Updating cattaraugus cemetery

Significance The Oak Hill Park Historic District is an architecturally and historically significant concentration of mid-nineteenth to early twentieth century residential, educational, and religious architecture and landscape design, in the City of Olean, Cattaraugus County, New York.Situated at the head of navigation of the Allegheny River, Olean, an early transportation center, was settled in 1804 and became a prosperous community and a major stopping point for people migrating west until the completion of the Erie Canal in 1825.The Oak Hill Park Historic District contains a few properties dating from before the Civil War and has several that were built after the turn-of-the-twentieth century that survive intact.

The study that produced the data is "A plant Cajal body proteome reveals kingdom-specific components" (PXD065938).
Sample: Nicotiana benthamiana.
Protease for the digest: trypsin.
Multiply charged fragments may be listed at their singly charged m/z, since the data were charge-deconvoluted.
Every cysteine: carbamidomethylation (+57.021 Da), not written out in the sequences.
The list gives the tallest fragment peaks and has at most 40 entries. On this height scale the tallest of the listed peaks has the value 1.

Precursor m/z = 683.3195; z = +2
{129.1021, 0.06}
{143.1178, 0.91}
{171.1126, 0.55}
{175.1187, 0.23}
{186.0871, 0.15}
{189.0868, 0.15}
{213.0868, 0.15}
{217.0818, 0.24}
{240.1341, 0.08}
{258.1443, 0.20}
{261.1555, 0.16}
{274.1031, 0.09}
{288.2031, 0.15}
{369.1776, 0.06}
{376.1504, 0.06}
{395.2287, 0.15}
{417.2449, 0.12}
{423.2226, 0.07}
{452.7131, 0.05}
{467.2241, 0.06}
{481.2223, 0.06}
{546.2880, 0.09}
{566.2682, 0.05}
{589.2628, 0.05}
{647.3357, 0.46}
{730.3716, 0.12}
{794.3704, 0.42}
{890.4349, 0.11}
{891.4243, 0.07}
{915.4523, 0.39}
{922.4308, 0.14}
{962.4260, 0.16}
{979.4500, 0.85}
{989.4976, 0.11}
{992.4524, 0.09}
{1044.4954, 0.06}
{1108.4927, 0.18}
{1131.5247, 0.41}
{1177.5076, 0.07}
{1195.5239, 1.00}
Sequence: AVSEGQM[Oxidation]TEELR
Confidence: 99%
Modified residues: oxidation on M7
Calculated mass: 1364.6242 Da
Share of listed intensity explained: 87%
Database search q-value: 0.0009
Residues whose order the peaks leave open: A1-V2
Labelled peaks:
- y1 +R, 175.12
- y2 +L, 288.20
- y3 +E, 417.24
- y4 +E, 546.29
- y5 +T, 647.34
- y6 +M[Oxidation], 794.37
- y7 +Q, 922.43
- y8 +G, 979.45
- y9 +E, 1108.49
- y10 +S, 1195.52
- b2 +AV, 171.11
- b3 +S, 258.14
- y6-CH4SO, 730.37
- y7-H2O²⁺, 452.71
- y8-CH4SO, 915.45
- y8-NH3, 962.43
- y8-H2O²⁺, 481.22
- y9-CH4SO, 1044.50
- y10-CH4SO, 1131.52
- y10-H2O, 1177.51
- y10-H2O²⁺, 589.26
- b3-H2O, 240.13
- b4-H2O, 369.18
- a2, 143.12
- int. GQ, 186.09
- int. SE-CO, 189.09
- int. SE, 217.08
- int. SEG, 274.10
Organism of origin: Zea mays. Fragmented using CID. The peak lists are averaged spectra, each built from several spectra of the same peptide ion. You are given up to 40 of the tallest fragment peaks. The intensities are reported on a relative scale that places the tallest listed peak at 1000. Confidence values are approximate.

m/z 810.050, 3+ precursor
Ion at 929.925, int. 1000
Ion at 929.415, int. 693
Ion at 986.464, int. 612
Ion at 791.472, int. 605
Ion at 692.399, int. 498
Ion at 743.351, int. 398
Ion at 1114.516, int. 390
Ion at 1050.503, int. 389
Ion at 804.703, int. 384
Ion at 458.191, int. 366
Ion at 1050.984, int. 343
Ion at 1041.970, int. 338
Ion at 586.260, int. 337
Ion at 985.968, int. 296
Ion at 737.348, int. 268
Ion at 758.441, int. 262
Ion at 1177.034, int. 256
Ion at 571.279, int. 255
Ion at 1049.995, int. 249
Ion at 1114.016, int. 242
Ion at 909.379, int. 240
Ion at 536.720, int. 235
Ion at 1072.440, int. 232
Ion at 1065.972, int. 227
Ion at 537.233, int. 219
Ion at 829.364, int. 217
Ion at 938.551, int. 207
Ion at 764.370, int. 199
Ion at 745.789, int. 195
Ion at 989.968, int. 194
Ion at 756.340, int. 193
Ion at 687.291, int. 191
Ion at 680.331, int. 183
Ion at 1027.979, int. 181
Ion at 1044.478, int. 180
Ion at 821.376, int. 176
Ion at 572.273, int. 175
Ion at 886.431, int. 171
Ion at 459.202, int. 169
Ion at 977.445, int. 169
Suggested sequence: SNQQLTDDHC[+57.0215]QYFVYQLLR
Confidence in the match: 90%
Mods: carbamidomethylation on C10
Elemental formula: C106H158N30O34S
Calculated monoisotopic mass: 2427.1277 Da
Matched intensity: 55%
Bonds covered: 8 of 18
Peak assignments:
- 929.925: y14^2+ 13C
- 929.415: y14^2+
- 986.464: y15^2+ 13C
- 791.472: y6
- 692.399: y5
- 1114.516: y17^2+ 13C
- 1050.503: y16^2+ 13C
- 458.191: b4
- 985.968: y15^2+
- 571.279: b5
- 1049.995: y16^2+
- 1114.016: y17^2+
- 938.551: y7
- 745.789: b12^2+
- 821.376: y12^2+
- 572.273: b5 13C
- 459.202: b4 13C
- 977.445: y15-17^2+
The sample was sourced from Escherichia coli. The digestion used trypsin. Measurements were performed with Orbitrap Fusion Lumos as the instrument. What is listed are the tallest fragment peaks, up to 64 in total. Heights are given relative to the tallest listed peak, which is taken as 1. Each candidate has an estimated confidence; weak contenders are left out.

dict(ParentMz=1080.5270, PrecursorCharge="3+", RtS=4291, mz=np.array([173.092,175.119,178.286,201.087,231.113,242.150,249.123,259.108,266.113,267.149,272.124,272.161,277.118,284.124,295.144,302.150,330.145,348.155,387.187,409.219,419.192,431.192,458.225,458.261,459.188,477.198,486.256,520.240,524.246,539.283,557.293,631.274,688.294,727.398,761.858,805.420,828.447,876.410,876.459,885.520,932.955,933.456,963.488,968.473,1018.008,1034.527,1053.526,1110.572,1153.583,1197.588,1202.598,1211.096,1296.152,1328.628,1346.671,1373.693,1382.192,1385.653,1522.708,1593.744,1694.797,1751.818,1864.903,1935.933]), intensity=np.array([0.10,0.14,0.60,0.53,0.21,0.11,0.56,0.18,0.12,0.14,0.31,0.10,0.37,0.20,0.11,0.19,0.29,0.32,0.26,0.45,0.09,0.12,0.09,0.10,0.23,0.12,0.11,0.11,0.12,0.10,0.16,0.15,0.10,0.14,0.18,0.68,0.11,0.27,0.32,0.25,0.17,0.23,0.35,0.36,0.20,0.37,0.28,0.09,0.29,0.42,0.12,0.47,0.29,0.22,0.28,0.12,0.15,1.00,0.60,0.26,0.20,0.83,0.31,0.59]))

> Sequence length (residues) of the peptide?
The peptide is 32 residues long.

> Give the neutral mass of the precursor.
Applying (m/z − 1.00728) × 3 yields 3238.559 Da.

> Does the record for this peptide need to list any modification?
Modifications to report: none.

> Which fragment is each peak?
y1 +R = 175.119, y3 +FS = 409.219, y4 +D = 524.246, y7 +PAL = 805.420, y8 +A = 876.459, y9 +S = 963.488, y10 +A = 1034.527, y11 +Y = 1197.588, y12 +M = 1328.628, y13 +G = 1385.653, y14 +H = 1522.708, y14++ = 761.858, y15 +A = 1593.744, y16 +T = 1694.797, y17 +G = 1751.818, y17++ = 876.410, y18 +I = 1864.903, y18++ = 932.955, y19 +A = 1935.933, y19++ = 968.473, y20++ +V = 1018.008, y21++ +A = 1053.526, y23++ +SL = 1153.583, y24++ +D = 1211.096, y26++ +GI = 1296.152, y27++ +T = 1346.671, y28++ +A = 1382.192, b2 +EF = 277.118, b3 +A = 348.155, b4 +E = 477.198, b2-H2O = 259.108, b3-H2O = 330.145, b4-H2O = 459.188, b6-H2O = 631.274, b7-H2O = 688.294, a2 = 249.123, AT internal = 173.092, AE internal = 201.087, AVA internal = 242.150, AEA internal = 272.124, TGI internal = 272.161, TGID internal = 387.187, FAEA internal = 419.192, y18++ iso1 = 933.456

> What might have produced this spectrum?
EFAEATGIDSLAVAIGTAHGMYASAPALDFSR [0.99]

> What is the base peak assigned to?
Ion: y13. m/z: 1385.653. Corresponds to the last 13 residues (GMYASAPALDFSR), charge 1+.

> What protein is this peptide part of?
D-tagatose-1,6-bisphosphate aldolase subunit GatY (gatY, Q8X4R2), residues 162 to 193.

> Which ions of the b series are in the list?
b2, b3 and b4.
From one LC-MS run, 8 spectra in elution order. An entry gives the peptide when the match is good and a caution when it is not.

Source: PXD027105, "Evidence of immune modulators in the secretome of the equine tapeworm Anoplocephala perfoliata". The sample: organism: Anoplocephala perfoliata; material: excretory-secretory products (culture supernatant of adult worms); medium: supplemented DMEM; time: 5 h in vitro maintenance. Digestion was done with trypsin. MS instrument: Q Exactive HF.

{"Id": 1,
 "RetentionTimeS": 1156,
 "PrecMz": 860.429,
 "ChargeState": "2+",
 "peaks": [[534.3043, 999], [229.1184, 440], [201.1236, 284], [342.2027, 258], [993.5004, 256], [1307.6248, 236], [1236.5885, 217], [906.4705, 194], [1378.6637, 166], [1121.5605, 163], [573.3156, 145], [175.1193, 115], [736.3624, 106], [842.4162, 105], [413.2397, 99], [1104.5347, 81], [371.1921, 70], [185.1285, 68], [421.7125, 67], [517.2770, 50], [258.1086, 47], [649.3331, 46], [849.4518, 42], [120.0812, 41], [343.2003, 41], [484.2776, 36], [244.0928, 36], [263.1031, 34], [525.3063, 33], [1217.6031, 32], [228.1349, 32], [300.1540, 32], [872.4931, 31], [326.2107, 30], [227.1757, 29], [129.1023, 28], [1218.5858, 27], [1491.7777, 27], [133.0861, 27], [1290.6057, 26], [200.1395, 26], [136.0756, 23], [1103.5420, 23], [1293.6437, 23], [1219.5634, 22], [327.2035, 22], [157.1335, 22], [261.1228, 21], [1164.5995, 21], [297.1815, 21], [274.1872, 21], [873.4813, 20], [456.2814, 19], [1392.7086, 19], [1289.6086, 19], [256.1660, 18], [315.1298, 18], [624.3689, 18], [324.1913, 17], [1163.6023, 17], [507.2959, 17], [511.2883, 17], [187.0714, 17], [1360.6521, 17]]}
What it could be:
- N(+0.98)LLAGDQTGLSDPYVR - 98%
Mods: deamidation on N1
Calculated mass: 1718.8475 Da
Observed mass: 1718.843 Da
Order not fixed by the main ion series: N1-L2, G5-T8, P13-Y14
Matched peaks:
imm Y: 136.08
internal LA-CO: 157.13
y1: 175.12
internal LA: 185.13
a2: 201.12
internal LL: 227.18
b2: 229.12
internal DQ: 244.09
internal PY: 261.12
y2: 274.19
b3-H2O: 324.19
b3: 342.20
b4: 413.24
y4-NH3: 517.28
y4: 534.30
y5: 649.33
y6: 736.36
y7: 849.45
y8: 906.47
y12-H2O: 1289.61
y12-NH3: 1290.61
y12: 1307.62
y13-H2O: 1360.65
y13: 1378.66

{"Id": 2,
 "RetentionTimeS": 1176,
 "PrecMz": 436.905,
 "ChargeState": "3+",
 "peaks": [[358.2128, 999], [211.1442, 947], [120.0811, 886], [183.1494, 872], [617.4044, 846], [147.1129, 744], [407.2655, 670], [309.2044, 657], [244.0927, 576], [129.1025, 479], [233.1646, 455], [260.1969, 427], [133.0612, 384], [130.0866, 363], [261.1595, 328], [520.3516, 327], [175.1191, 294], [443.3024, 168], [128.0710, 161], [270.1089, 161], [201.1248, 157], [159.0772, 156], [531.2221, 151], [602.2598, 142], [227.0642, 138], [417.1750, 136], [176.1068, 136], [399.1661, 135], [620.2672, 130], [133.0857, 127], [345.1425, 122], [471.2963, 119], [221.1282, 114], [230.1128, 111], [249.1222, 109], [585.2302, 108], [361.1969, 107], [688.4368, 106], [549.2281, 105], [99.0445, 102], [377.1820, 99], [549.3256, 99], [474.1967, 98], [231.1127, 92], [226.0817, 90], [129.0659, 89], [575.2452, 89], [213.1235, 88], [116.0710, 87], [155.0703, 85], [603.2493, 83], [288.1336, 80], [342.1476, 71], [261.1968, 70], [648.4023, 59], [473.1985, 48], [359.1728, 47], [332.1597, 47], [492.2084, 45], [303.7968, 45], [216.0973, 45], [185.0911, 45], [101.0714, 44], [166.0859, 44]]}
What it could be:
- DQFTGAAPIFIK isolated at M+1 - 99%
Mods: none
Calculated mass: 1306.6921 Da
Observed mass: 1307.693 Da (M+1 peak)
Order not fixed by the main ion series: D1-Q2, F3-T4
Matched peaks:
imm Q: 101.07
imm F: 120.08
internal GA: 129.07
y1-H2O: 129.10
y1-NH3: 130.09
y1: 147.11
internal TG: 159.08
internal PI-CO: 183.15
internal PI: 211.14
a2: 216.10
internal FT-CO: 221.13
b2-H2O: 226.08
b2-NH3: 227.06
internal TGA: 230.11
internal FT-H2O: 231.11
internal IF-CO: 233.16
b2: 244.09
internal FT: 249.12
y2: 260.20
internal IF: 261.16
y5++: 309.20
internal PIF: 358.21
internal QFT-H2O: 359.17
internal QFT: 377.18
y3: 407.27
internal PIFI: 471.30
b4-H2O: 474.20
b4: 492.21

Many of the dwellings are complemented by intact, late nineteenth century carriage barns or earl twentieth century garages.The more modest houses in scale or design in the Oak Hill Park Historic District are often distinguished by elaborate ornamentation, generally concentrated in the apexes of the gable ends, along cornices or on porches.Buildings of all periods, styles, methods of construction, materials, and levels of craftsmanship and design are fairly evenly distributed throughout the district, illustrating the random, yet orderly, subdivision and development of land over an extended period of time.In the 1830's and 1840's, Olean continued to grow as a small commercial and agricultural center for the region.The coming of the Erie Railroad at mid-century, augmented Olean's growth with an emphasis on tanning and lumbering as the main industries.The boundary coincides with the legal (Tax Map) lot lines of the city parcels associated with the nominated buildings.Excluded are areas with heavily altered historic buildings.Primarily residential in character, the majority of the dwellings are detached and display a variety of decoration.The boundary of the Oak Hill Park Historic District is drawn to include all of the contiguous, architecturally and/or historically significant resources that retain sufficient physical integrity to meet the National Register criteria.The majority of the dwellings are wood frame construction, and are sheathed with clapboard siding or synthetic siding (asbestos, aluminum or vinyl), in some cases installed over the original clapboard.Some residences have a combination of surface treatments such as wood shingle siding, (both plain or decorative, flush board siding and half-timbering with stucco).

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